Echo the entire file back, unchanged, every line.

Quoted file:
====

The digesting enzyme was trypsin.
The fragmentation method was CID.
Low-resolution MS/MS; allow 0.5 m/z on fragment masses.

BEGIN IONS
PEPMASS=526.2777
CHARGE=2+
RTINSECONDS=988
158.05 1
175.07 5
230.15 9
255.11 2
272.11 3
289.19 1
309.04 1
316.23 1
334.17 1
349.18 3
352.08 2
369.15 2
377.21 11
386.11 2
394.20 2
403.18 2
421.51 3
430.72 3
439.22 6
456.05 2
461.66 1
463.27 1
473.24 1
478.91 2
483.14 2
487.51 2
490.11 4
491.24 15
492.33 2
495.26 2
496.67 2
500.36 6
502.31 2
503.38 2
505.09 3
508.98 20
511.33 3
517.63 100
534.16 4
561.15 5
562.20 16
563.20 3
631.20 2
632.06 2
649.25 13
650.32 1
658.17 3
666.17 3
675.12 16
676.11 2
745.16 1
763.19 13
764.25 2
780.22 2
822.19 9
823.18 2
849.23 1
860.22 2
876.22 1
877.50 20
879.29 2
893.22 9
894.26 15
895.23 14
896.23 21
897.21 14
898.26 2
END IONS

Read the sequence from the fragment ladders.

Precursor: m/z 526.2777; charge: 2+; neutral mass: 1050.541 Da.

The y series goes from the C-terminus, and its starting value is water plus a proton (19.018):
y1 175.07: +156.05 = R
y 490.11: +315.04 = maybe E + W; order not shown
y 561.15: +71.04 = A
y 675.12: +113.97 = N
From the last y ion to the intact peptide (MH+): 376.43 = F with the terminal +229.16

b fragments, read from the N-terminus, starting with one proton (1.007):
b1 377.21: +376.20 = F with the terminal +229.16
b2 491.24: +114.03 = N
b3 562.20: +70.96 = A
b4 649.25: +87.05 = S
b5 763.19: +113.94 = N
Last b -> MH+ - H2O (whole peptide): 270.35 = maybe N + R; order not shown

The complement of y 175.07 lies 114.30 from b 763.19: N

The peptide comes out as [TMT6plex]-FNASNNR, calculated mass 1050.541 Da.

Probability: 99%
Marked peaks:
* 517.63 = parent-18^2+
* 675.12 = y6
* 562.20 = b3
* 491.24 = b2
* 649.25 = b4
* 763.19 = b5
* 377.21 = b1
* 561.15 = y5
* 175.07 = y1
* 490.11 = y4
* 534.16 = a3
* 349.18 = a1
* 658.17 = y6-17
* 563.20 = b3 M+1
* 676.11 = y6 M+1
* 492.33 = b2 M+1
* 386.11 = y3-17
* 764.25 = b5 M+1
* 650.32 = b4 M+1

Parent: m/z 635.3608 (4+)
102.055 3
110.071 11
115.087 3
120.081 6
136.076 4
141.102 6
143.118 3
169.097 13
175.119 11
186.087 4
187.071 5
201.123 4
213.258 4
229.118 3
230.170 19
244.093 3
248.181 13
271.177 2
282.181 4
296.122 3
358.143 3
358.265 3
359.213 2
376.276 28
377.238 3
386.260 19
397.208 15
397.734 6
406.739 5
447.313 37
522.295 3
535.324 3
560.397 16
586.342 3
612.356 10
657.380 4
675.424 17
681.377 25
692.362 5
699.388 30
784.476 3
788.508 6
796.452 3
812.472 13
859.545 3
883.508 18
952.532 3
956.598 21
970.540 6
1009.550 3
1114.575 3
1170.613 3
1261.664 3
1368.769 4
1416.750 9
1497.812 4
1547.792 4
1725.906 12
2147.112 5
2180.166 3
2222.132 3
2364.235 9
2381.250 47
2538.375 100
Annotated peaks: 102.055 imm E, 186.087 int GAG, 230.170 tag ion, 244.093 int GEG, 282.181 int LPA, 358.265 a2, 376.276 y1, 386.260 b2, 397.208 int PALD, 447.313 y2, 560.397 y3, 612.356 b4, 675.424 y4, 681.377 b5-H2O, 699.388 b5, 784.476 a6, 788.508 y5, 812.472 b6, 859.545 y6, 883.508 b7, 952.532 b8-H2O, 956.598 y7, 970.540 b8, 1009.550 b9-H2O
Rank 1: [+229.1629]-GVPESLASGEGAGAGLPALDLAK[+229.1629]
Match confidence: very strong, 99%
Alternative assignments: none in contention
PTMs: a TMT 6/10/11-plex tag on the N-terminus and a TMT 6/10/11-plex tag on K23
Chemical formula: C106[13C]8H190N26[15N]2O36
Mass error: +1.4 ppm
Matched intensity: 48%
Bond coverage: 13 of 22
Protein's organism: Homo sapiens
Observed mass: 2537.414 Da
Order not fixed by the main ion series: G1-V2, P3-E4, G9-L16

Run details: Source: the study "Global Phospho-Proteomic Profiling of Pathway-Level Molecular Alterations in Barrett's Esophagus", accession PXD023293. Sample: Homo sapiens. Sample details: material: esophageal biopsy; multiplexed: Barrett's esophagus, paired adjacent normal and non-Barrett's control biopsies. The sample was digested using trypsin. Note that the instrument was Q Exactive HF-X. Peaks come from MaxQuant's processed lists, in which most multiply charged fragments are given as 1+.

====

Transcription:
The digesting enzyme was trypsin.
The fragmentation method was CID.
Low-resolution MS/MS; allow 0.5 m/z on fragment masses.

BEGIN IONS
PEPMASS=526.2777
CHARGE=2+
RTINSECONDS=988
158.05 1
175.07 5
230.15 9
255.11 2
272.11 3
289.19 1
309.04 1
316.23 1
334.17 1
349.18 3
352.08 2
369.15 2
377.21 11
386.11 2
394.20 2
403.18 2
421.51 3
430.72 3
439.22 6
456.05 2
461.66 1
463.27 1
473.24 1
478.91 2
483.14 2
487.51 2
490.11 4
491.24 15
492.33 2
495.26 2
496.67 2
500.36 6
502.31 2
503.38 2
505.09 3
508.98 20
511.33 3
517.63 100
534.16 4
561.15 5
562.20 16
563.20 3
631.20 2
632.06 2
649.25 13
650.32 1
658.17 3
666.17 3
675.12 16
676.11 2
745.16 1
763.19 13
764.25 2
780.22 2
822.19 9
823.18 2
849.23 1
860.22 2
876.22 1
877.50 20
879.29 2
893.22 9
894.26 15
895.23 14
896.23 21
897.21 14
898.26 2
END IONS

Read the sequence from the fragment ladders.

Precursor: m/z 526.2777; charge: 2+; neutral mass: 1050.541 Da.

The y series goes from the C-terminus, and its starting value is water plus a proton (19.018):
y1 175.07: +156.05 = R
y 490.11: +315.04 = maybe E + W; order not shown
y 561.15: +71.04 = A
y 675.12: +113.97 = N
From the last y ion to the intact peptide (MH+): 376.43 = F with the terminal +229.16

b fragments, read from the N-terminus, starting with one proton (1.007):
b1 377.21: +376.20 = F with the terminal +229.16
b2 491.24: +114.03 = N
b3 562.20: +70.96 = A
b4 649.25: +87.05 = S
b5 763.19: +113.94 = N
Last b -> MH+ - H2O (whole peptide): 270.35 = maybe N + R; order not shown

The complement of y 175.07 lies 114.30 from b 763.19: N

The peptide comes out as [TMT6plex]-FNASNNR, calculated mass 1050.541 Da.

Probability: 99%
Marked peaks:
* 517.63 = parent-18^2+
* 675.12 = y6
* 562.20 = b3
* 491.24 = b2
* 649.25 = b4
* 763.19 = b5
* 377.21 = b1
* 561.15 = y5
* 175.07 = y1
* 490.11 = y4
* 534.16 = a3
* 349.18 = a1
* 658.17 = y6-17
* 563.20 = b3 M+1
* 676.11 = y6 M+1
* 492.33 = b2 M+1
* 386.11 = y3-17
* 764.25 = b5 M+1
* 650.32 = b4 M+1

Parent: m/z 635.3608 (4+)
102.055 3
110.071 11
115.087 3
120.081 6
136.076 4
141.102 6
143.118 3
169.097 13
175.119 11
186.087 4
187.071 5
201.123 4
213.258 4
229.118 3
230.170 19
244.093 3
248.181 13
271.177 2
282.181 4
296.122 3
358.143 3
358.265 3
359.213 2
376.276 28
377.238 3
386.260 19
397.208 15
397.734 6
406.739 5
447.313 37
522.295 3
535.324 3
560.397 16
586.342 3
612.356 10
657.380 4
675.424 17
681.377 25
692.362 5
699.388 30
784.476 3
788.508 6
796.452 3
812.472 13
859.545 3
883.508 18
952.532 3
956.598 21
970.540 6
1009.550 3
1114.575 3
1170.613 3
1261.664 3
1368.769 4
1416.750 9
1497.812 4
1547.792 4
1725.906 12
2147.112 5
2180.166 3
2222.132 3
2364.235 9
2381.250 47
2538.375 100
Annotated peaks: 102.055 imm E, 186.087 int GAG, 230.170 tag ion, 244.093 int GEG, 282.181 int LPA, 358.265 a2, 376.276 y1, 386.260 b2, 397.208 int PALD, 447.313 y2, 560.397 y3, 612.356 b4, 675.424 y4, 681.377 b5-H2O, 699.388 b5, 784.476 a6, 788.508 y5, 812.472 b6, 859.545 y6, 883.508 b7, 952.532 b8-H2O, 956.598 y7, 970.540 b8, 1009.550 b9-H2O
Rank 1: [+229.1629]-GVPESLASGEGAGAGLPALDLAK[+229.1629]
Match confidence: very strong, 99%
Alternative assignments: none in contention
PTMs: a TMT 6/10/11-plex tag on the N-terminus and a TMT 6/10/11-plex tag on K23
Chemical formula: C106[13C]8H190N26[15N]2O36
Mass error: +1.4 ppm
Matched intensity: 48%
Bond coverage: 13 of 22
Protein's organism: Homo sapiens
Observed mass: 2537.414 Da
Order not fixed by the main ion series: G1-V2, P3-E4, G9-L16

Run details: Source: the study "Global Phospho-Proteomic Profiling of Pathway-Level Molecular Alterations in Barrett's Esophagus", accession PXD023293. Sample: Homo sapiens. Sample details: material: esophageal biopsy; multiplexed: Barrett's esophagus, paired adjacent normal and non-Barrett's control biopsies. The sample was digested using trypsin. Note that the instrument was Q Exactive HF-X. Peaks come from MaxQuant's processed lists, in which most multiply charged fragments are given as 1+.